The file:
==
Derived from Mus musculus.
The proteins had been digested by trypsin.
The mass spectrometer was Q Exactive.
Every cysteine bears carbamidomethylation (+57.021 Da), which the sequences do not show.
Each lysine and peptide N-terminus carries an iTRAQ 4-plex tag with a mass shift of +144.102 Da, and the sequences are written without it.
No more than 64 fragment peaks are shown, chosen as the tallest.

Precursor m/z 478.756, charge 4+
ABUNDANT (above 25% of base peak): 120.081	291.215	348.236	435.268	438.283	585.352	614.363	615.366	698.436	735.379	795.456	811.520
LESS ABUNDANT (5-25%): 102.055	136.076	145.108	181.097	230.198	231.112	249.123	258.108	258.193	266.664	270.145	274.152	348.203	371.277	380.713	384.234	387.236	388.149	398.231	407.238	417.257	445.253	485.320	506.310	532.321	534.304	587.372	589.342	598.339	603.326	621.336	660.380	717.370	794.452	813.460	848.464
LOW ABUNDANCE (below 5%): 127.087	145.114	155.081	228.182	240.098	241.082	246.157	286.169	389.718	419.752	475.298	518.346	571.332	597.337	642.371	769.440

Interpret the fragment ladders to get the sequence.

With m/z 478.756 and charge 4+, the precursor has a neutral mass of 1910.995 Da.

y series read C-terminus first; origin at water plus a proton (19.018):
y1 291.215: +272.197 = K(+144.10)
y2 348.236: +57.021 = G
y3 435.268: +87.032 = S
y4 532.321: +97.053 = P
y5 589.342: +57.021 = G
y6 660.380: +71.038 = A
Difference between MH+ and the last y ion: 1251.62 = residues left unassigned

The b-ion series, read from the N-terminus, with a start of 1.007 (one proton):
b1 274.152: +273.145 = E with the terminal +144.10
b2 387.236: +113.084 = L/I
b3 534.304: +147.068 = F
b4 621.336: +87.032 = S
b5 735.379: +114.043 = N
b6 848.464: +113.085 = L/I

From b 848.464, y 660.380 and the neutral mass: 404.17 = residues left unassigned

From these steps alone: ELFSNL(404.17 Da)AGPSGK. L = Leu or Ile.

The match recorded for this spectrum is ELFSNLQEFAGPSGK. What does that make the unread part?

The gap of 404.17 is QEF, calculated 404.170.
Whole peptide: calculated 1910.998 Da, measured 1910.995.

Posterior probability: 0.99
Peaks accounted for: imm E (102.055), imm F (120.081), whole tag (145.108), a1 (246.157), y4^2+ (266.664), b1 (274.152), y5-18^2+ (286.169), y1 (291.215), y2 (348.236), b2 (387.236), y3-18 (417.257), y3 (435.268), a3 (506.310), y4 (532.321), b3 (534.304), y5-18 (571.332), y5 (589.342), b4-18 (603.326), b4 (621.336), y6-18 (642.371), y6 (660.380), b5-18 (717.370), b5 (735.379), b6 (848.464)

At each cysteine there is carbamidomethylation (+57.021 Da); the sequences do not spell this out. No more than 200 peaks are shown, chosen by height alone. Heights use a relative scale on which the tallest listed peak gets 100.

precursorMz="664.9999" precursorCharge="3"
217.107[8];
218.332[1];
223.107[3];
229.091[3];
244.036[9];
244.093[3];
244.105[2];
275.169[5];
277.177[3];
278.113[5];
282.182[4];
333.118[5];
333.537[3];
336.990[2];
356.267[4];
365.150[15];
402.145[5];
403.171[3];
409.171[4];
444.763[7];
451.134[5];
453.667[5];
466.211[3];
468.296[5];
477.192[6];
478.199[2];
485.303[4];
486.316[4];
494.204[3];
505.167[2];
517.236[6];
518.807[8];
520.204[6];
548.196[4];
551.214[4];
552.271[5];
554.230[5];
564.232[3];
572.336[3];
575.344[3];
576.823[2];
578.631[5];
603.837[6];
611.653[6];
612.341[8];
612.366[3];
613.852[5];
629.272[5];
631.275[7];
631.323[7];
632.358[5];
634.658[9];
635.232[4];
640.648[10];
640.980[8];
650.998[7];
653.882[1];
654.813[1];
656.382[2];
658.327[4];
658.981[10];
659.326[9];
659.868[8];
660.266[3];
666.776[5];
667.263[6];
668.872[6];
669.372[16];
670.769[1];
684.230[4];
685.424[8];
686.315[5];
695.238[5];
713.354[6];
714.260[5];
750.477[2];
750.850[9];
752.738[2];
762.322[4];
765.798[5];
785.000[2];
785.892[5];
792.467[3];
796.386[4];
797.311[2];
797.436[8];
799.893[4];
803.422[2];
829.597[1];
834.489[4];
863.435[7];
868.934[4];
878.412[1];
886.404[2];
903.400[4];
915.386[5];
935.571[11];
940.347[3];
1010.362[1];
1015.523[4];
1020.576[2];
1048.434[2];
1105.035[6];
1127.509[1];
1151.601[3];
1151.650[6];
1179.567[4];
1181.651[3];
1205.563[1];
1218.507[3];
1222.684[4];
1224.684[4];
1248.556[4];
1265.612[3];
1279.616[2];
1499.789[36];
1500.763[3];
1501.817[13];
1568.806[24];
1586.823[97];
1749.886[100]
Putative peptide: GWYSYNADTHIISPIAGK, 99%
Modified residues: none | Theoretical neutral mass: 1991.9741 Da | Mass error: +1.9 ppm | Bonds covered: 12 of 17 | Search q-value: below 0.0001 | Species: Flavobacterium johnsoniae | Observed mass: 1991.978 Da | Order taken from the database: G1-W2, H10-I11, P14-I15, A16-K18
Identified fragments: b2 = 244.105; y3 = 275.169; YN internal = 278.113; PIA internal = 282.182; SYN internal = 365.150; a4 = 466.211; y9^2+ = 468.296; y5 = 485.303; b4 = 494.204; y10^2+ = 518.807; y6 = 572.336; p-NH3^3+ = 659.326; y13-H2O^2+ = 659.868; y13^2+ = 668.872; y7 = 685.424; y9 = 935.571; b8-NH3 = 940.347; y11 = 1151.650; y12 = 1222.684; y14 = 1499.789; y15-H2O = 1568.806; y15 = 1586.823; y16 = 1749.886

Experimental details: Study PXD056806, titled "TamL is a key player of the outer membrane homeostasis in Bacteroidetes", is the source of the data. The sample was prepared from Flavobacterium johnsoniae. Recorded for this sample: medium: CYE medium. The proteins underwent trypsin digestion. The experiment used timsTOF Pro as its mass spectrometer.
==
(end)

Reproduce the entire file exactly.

Derived from Mus musculus.
The proteins had been digested by trypsin.
The mass spectrometer was Q Exactive.
Every cysteine bears carbamidomethylation (+57.021 Da), which the sequences do not show.
Each lysine and peptide N-terminus carries an iTRAQ 4-plex tag with a mass shift of +144.102 Da, and the sequences are written without it.
No more than 64 fragment peaks are shown, chosen as the tallest.

Precursor m/z 478.756, charge 4+
ABUNDANT (above 25% of base peak): 120.081	291.215	348.236	435.268	438.283	585.352	614.363	615.366	698.436	735.379	795.456	811.520
LESS ABUNDANT (5-25%): 102.055	136.076	145.108	181.097	230.198	231.112	249.123	258.108	258.193	266.664	270.145	274.152	348.203	371.277	380.713	384.234	387.236	388.149	398.231	407.238	417.257	445.253	485.320	506.310	532.321	534.304	587.372	589.342	598.339	603.326	621.336	660.380	717.370	794.452	813.460	848.464
LOW ABUNDANCE (below 5%): 127.087	145.114	155.081	228.182	240.098	241.082	246.157	286.169	389.718	419.752	475.298	518.346	571.332	597.337	642.371	769.440

Interpret the fragment ladders to get the sequence.

With m/z 478.756 and charge 4+, the precursor has a neutral mass of 1910.995 Da.

y series read C-terminus first; origin at water plus a proton (19.018):
y1 291.215: +272.197 = K(+144.10)
y2 348.236: +57.021 = G
y3 435.268: +87.032 = S
y4 532.321: +97.053 = P
y5 589.342: +57.021 = G
y6 660.380: +71.038 = A
Difference between MH+ and the last y ion: 1251.62 = residues left unassigned

The b-ion series, read from the N-terminus, with a start of 1.007 (one proton):
b1 274.152: +273.145 = E with the terminal +144.10
b2 387.236: +113.084 = L/I
b3 534.304: +147.068 = F
b4 621.336: +87.032 = S
b5 735.379: +114.043 = N
b6 848.464: +113.085 = L/I

From b 848.464, y 660.380 and the neutral mass: 404.17 = residues left unassigned

From these steps alone: ELFSNL(404.17 Da)AGPSGK. L = Leu or Ile.

The match recorded for this spectrum is ELFSNLQEFAGPSGK. What does that make the unread part?

The gap of 404.17 is QEF, calculated 404.170.
Whole peptide: calculated 1910.998 Da, measured 1910.995.

Posterior probability: 0.99
Peaks accounted for: imm E (102.055), imm F (120.081), whole tag (145.108), a1 (246.157), y4^2+ (266.664), b1 (274.152), y5-18^2+ (286.169), y1 (291.215), y2 (348.236), b2 (387.236), y3-18 (417.257), y3 (435.268), a3 (506.310), y4 (532.321), b3 (534.304), y5-18 (571.332), y5 (589.342), b4-18 (603.326), b4 (621.336), y6-18 (642.371), y6 (660.380), b5-18 (717.370), b5 (735.379), b6 (848.464)

At each cysteine there is carbamidomethylation (+57.021 Da); the sequences do not spell this out. No more than 200 peaks are shown, chosen by height alone. Heights use a relative scale on which the tallest listed peak gets 100.

precursorMz="664.9999" precursorCharge="3"
217.107[8];
218.332[1];
223.107[3];
229.091[3];
244.036[9];
244.093[3];
244.105[2];
275.169[5];
277.177[3];
278.113[5];
282.182[4];
333.118[5];
333.537[3];
336.990[2];
356.267[4];
365.150[15];
402.145[5];
403.171[3];
409.171[4];
444.763[7];
451.134[5];
453.667[5];
466.211[3];
468.296[5];
477.192[6];
478.199[2];
485.303[4];
486.316[4];
494.204[3];
505.167[2];
517.236[6];
518.807[8];
520.204[6];
548.196[4];
551.214[4];
552.271[5];
554.230[5];
564.232[3];
572.336[3];
575.344[3];
576.823[2];
578.631[5];
603.837[6];
611.653[6];
612.341[8];
612.366[3];
613.852[5];
629.272[5];
631.275[7];
631.323[7];
632.358[5];
634.658[9];
635.232[4];
640.648[10];
640.980[8];
650.998[7];
653.882[1];
654.813[1];
656.382[2];
658.327[4];
658.981[10];
659.326[9];
659.868[8];
660.266[3];
666.776[5];
667.263[6];
668.872[6];
669.372[16];
670.769[1];
684.230[4];
685.424[8];
686.315[5];
695.238[5];
713.354[6];
714.260[5];
750.477[2];
750.850[9];
752.738[2];
762.322[4];
765.798[5];
785.000[2];
785.892[5];
792.467[3];
796.386[4];
797.311[2];
797.436[8];
799.893[4];
803.422[2];
829.597[1];
834.489[4];
863.435[7];
868.934[4];
878.412[1];
886.404[2];
903.400[4];
915.386[5];
935.571[11];
940.347[3];
1010.362[1];
1015.523[4];
1020.576[2];
1048.434[2];
1105.035[6];
1127.509[1];
1151.601[3];
1151.650[6];
1179.567[4];
1181.651[3];
1205.563[1];
1218.507[3];
1222.684[4];
1224.684[4];
1248.556[4];
1265.612[3];
1279.616[2];
1499.789[36];
1500.763[3];
1501.817[13];
1568.806[24];
1586.823[97];
1749.886[100]
Putative peptide: GWYSYNADTHIISPIAGK, 99%
Modified residues: none | Theoretical neutral mass: 1991.9741 Da | Mass error: +1.9 ppm | Bonds covered: 12 of 17 | Search q-value: below 0.0001 | Species: Flavobacterium johnsoniae | Observed mass: 1991.978 Da | Order taken from the database: G1-W2, H10-I11, P14-I15, A16-K18
Identified fragments: b2 = 244.105; y3 = 275.169; YN internal = 278.113; PIA internal = 282.182; SYN internal = 365.150; a4 = 466.211; y9^2+ = 468.296; y5 = 485.303; b4 = 494.204; y10^2+ = 518.807; y6 = 572.336; p-NH3^3+ = 659.326; y13-H2O^2+ = 659.868; y13^2+ = 668.872; y7 = 685.424; y9 = 935.571; b8-NH3 = 940.347; y11 = 1151.650; y12 = 1222.684; y14 = 1499.789; y15-H2O = 1568.806; y15 = 1586.823; y16 = 1749.886

Experimental details: Study PXD056806, titled "TamL is a key player of the outer membrane homeostasis in Bacteroidetes", is the source of the data. The sample was prepared from Flavobacterium johnsoniae. Recorded for this sample: medium: CYE medium. The proteins underwent trypsin digestion. The experiment used timsTOF Pro as its mass spectrometer.